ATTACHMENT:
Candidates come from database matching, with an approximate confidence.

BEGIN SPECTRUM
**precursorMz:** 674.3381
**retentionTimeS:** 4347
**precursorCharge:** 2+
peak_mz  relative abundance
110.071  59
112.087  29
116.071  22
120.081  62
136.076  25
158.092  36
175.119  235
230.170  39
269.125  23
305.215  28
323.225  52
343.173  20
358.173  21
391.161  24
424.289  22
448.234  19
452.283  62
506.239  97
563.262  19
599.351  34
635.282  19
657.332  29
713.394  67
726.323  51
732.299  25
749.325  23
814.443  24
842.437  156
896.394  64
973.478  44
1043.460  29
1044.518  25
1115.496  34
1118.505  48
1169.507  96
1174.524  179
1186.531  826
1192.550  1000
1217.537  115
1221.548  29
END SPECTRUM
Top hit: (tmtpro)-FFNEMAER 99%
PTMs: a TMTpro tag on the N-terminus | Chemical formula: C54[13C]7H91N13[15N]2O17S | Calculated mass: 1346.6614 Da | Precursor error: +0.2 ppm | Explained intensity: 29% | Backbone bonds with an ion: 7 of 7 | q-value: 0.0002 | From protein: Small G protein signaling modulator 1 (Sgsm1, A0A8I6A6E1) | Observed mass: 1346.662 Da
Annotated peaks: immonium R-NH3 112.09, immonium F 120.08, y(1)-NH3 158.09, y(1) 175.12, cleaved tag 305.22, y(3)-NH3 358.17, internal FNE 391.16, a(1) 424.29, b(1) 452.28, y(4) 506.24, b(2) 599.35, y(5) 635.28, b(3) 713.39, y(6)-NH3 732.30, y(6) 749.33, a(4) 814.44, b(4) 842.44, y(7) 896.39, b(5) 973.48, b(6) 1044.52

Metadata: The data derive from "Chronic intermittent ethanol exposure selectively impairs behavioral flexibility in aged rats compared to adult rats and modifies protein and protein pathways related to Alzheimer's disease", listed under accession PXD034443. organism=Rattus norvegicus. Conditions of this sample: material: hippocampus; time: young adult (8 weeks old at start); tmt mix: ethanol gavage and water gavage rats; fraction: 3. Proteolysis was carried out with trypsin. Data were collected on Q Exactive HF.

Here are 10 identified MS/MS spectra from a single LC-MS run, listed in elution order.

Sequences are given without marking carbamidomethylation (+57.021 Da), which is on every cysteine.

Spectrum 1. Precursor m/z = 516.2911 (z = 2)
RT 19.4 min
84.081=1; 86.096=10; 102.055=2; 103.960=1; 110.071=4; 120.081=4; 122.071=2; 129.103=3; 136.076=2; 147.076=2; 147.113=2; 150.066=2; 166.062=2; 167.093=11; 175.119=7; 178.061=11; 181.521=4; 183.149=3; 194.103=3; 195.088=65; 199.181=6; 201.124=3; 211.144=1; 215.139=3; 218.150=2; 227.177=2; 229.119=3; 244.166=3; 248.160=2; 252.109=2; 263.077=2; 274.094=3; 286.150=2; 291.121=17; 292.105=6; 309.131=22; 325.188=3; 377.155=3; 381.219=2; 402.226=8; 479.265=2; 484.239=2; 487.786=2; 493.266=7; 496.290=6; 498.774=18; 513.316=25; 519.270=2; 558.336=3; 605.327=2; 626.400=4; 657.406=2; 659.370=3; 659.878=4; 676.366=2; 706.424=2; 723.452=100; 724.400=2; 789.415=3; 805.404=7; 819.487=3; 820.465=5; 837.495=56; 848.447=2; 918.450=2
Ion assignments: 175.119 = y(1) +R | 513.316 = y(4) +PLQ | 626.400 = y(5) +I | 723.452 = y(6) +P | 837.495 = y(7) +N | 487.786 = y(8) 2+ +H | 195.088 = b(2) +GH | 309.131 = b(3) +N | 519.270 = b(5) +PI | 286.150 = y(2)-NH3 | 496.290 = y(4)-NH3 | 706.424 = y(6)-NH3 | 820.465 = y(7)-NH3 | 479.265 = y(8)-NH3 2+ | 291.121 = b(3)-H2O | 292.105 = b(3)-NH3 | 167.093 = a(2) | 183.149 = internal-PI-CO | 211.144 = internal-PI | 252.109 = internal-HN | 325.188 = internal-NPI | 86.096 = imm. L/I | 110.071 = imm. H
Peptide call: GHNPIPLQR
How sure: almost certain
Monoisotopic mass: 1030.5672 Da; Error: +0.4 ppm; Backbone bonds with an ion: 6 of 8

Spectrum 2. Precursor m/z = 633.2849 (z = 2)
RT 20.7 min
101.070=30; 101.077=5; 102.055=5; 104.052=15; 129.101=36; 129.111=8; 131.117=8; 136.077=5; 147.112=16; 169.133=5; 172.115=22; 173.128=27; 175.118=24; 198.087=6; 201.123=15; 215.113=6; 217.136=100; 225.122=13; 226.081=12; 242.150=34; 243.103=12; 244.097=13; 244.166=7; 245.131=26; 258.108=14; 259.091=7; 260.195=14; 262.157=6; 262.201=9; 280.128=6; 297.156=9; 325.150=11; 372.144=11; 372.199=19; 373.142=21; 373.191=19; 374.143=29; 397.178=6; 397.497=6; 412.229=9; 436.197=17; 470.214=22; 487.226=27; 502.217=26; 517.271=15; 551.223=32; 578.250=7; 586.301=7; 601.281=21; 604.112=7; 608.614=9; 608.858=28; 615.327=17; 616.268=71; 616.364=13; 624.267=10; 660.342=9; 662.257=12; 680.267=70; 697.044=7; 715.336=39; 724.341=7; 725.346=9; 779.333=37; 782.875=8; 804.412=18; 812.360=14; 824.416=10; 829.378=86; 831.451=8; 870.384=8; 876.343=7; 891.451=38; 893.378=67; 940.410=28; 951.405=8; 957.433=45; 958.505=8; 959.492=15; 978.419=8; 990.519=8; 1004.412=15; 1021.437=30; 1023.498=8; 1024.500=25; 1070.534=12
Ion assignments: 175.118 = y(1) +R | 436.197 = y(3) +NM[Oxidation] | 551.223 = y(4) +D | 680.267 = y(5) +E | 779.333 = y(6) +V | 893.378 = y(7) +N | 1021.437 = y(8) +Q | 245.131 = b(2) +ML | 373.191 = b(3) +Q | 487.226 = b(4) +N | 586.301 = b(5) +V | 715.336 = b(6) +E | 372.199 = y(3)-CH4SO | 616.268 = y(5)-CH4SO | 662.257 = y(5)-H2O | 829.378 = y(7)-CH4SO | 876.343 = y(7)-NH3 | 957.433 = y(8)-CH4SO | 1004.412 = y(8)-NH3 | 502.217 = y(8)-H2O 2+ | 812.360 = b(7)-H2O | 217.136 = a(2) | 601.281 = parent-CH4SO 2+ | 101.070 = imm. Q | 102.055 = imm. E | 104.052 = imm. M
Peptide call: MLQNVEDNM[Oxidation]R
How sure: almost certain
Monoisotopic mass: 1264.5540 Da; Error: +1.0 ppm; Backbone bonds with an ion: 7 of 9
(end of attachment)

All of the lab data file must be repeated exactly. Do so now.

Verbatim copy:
Candidates come from database matching, with an approximate confidence.

BEGIN SPECTRUM
**precursorMz:** 674.3381
**retentionTimeS:** 4347
**precursorCharge:** 2+
peak_mz  relative abundance
110.071  59
112.087  29
116.071  22
120.081  62
136.076  25
158.092  36
175.119  235
230.170  39
269.125  23
305.215  28
323.225  52
343.173  20
358.173  21
391.161  24
424.289  22
448.234  19
452.283  62
506.239  97
563.262  19
599.351  34
635.282  19
657.332  29
713.394  67
726.323  51
732.299  25
749.325  23
814.443  24
842.437  156
896.394  64
973.478  44
1043.460  29
1044.518  25
1115.496  34
1118.505  48
1169.507  96
1174.524  179
1186.531  826
1192.550  1000
1217.537  115
1221.548  29
END SPECTRUM
Top hit: (tmtpro)-FFNEMAER 99%
PTMs: a TMTpro tag on the N-terminus | Chemical formula: C54[13C]7H91N13[15N]2O17S | Calculated mass: 1346.6614 Da | Precursor error: +0.2 ppm | Explained intensity: 29% | Backbone bonds with an ion: 7 of 7 | q-value: 0.0002 | From protein: Small G protein signaling modulator 1 (Sgsm1, A0A8I6A6E1) | Observed mass: 1346.662 Da
Annotated peaks: immonium R-NH3 112.09, immonium F 120.08, y(1)-NH3 158.09, y(1) 175.12, cleaved tag 305.22, y(3)-NH3 358.17, internal FNE 391.16, a(1) 424.29, b(1) 452.28, y(4) 506.24, b(2) 599.35, y(5) 635.28, b(3) 713.39, y(6)-NH3 732.30, y(6) 749.33, a(4) 814.44, b(4) 842.44, y(7) 896.39, b(5) 973.48, b(6) 1044.52

Metadata: The data derive from "Chronic intermittent ethanol exposure selectively impairs behavioral flexibility in aged rats compared to adult rats and modifies protein and protein pathways related to Alzheimer's disease", listed under accession PXD034443. organism=Rattus norvegicus. Conditions of this sample: material: hippocampus; time: young adult (8 weeks old at start); tmt mix: ethanol gavage and water gavage rats; fraction: 3. Proteolysis was carried out with trypsin. Data were collected on Q Exactive HF.

Here are 10 identified MS/MS spectra from a single LC-MS run, listed in elution order.

Sequences are given without marking carbamidomethylation (+57.021 Da), which is on every cysteine.

Spectrum 1. Precursor m/z = 516.2911 (z = 2)
RT 19.4 min
84.081=1; 86.096=10; 102.055=2; 103.960=1; 110.071=4; 120.081=4; 122.071=2; 129.103=3; 136.076=2; 147.076=2; 147.113=2; 150.066=2; 166.062=2; 167.093=11; 175.119=7; 178.061=11; 181.521=4; 183.149=3; 194.103=3; 195.088=65; 199.181=6; 201.124=3; 211.144=1; 215.139=3; 218.150=2; 227.177=2; 229.119=3; 244.166=3; 248.160=2; 252.109=2; 263.077=2; 274.094=3; 286.150=2; 291.121=17; 292.105=6; 309.131=22; 325.188=3; 377.155=3; 381.219=2; 402.226=8; 479.265=2; 484.239=2; 487.786=2; 493.266=7; 496.290=6; 498.774=18; 513.316=25; 519.270=2; 558.336=3; 605.327=2; 626.400=4; 657.406=2; 659.370=3; 659.878=4; 676.366=2; 706.424=2; 723.452=100; 724.400=2; 789.415=3; 805.404=7; 819.487=3; 820.465=5; 837.495=56; 848.447=2; 918.450=2
Ion assignments: 175.119 = y(1) +R | 513.316 = y(4) +PLQ | 626.400 = y(5) +I | 723.452 = y(6) +P | 837.495 = y(7) +N | 487.786 = y(8) 2+ +H | 195.088 = b(2) +GH | 309.131 = b(3) +N | 519.270 = b(5) +PI | 286.150 = y(2)-NH3 | 496.290 = y(4)-NH3 | 706.424 = y(6)-NH3 | 820.465 = y(7)-NH3 | 479.265 = y(8)-NH3 2+ | 291.121 = b(3)-H2O | 292.105 = b(3)-NH3 | 167.093 = a(2) | 183.149 = internal-PI-CO | 211.144 = internal-PI | 252.109 = internal-HN | 325.188 = internal-NPI | 86.096 = imm. L/I | 110.071 = imm. H
Peptide call: GHNPIPLQR
How sure: almost certain
Monoisotopic mass: 1030.5672 Da; Error: +0.4 ppm; Backbone bonds with an ion: 6 of 8

Spectrum 2. Precursor m/z = 633.2849 (z = 2)
RT 20.7 min
101.070=30; 101.077=5; 102.055=5; 104.052=15; 129.101=36; 129.111=8; 131.117=8; 136.077=5; 147.112=16; 169.133=5; 172.115=22; 173.128=27; 175.118=24; 198.087=6; 201.123=15; 215.113=6; 217.136=100; 225.122=13; 226.081=12; 242.150=34; 243.103=12; 244.097=13; 244.166=7; 245.131=26; 258.108=14; 259.091=7; 260.195=14; 262.157=6; 262.201=9; 280.128=6; 297.156=9; 325.150=11; 372.144=11; 372.199=19; 373.142=21; 373.191=19; 374.143=29; 397.178=6; 397.497=6; 412.229=9; 436.197=17; 470.214=22; 487.226=27; 502.217=26; 517.271=15; 551.223=32; 578.250=7; 586.301=7; 601.281=21; 604.112=7; 608.614=9; 608.858=28; 615.327=17; 616.268=71; 616.364=13; 624.267=10; 660.342=9; 662.257=12; 680.267=70; 697.044=7; 715.336=39; 724.341=7; 725.346=9; 779.333=37; 782.875=8; 804.412=18; 812.360=14; 824.416=10; 829.378=86; 831.451=8; 870.384=8; 876.343=7; 891.451=38; 893.378=67; 940.410=28; 951.405=8; 957.433=45; 958.505=8; 959.492=15; 978.419=8; 990.519=8; 1004.412=15; 1021.437=30; 1023.498=8; 1024.500=25; 1070.534=12
Ion assignments: 175.118 = y(1) +R | 436.197 = y(3) +NM[Oxidation] | 551.223 = y(4) +D | 680.267 = y(5) +E | 779.333 = y(6) +V | 893.378 = y(7) +N | 1021.437 = y(8) +Q | 245.131 = b(2) +ML | 373.191 = b(3) +Q | 487.226 = b(4) +N | 586.301 = b(5) +V | 715.336 = b(6) +E | 372.199 = y(3)-CH4SO | 616.268 = y(5)-CH4SO | 662.257 = y(5)-H2O | 829.378 = y(7)-CH4SO | 876.343 = y(7)-NH3 | 957.433 = y(8)-CH4SO | 1004.412 = y(8)-NH3 | 502.217 = y(8)-H2O 2+ | 812.360 = b(7)-H2O | 217.136 = a(2) | 601.281 = parent-CH4SO 2+ | 101.070 = imm. Q | 102.055 = imm. E | 104.052 = imm. M
Peptide call: MLQNVEDNM[Oxidation]R
How sure: almost certain
Monoisotopic mass: 1264.5540 Da; Error: +1.0 ppm; Backbone bonds with an ion: 7 of 9